He had it a bit worse though, both of his older sisters are doctors, so it was more expected of him to follow suit, while my sister used her Harvard degree to pursue a career in fashion, giving me a little more leeway to do whatever I wanted (a few dollas in the bank also helps too).  Bobby completed a 7 year program at Northwestern University and became an anesthesiologist.  Throughout his journey, I commiserated with him about how much it sucked, taking board examinations, doing residency, having loads of student debt that wouldn't be paid off well into his 30s.  For me, I empathized mostly with the seeming lack of choice that he had going into it.

But as we lived together as roommates in New York, me going into acting school and him doing his residency, it seemed that he had made his peace with the life that was chosen for him.  It wasn't so bad after all, being a respected member of society and working at a job with a material benefit to others.  We had made becoming a doctor such a heinous thing in high school because it was what our parents wanted us to do, but in reality, maybe our parents knew a thing or two about life.

In November of 2014, I stood at Bobby's wedding as a groomsman.  He married another anesthesiologist in his program (who happened to be Korean, can't get away from our kind, it seems).  At various times in the past decade or so, I always viewed Bobby as what "could have been" for my life if I had stayed the course and did what my parents told me to, and the outcome has not been as horrific as we anticipated.  It was at his wedding that I became most acutely aware of the decisions I had made in my life, and wondered if I had made a terrible mistake.  I wondered if I had traded somewhat assured happiness for a pipe dream that would never materialize, if I had squandered the prime years of my life doing something that had no future.  The living vicariously tables had been turned.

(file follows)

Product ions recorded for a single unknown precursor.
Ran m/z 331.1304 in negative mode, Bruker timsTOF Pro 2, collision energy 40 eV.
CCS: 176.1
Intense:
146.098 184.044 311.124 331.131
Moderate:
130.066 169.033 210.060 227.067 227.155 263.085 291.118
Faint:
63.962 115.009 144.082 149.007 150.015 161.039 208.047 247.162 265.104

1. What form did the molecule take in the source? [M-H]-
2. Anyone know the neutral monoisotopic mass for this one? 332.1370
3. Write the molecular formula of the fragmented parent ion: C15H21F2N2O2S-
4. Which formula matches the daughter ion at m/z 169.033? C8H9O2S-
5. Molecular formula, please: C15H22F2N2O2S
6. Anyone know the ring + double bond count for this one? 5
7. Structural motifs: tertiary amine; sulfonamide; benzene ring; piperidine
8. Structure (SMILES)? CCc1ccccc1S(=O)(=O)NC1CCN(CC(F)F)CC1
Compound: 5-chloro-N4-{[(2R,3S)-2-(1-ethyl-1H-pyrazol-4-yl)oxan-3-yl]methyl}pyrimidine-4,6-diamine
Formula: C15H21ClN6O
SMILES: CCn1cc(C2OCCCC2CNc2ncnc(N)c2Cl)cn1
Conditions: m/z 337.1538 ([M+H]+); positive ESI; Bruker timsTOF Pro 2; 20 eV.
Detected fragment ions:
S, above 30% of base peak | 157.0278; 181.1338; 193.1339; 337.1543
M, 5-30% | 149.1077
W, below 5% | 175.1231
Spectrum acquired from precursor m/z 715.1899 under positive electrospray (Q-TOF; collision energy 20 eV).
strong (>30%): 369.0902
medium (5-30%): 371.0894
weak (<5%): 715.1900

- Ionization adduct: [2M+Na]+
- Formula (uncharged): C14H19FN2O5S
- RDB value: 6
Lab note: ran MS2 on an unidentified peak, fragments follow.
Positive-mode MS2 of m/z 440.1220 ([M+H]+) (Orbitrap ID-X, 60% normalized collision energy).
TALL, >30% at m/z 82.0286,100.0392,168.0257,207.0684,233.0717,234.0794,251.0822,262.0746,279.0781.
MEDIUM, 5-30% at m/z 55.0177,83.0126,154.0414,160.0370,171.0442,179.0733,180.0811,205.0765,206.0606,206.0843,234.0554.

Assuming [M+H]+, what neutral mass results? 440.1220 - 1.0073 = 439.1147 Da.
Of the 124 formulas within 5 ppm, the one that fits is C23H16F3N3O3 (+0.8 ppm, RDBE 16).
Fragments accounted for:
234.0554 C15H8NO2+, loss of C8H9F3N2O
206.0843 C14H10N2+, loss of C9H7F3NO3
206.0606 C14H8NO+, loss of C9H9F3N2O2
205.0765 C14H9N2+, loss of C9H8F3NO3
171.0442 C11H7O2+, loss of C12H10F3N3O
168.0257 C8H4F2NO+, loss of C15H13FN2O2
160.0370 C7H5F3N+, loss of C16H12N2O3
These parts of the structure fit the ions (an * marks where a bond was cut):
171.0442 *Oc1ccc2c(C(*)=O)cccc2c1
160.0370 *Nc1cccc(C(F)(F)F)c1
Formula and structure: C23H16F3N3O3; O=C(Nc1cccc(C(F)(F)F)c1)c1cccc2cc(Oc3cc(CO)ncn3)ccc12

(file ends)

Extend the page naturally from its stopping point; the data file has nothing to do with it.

During those long days and nights in LA in late 2014, I stumbled upon a show that I had never seen anything like before.  It was an extremely meta show about a comedian, Louis C.K., that blew me away in terms of artistic quality.  The show, Louie, starts off with Louie doing stand up sets interwoven with moments from his life that either highlight his jokes or colors them in a certain way from their juxtaposition.  While the show is definitely surrealistic at times, there are moments he captures that are so visceral that you wonder if you're watching a comedy anymore.  It's humor that hurts, but it hurts so good.

I felt like I was watching something revolutionary and started to examine television and the direction it was going.  I looked into similar shows such as Girls, Togetherness, You're the Worst, Man Seeking Woman, and saw that the comedy genre was delving into how life is in actuality, instead of that perfect idealistic sitcom life that always feels so forced and disingenuous.

I started to think about my own life and how it could possibly be a comedy of its own, a Don Quioxte like tragedy of an overqualified person throwing away all of the talents he's built up his entire life and trying to pursue quests he may have no business pursuing instead.  I started spending those days and nights coming up with ideas and vignettes of possible directions of what I could tell and what would be interesting about the failures I've accrued along the way.  But I had a lot of research to do...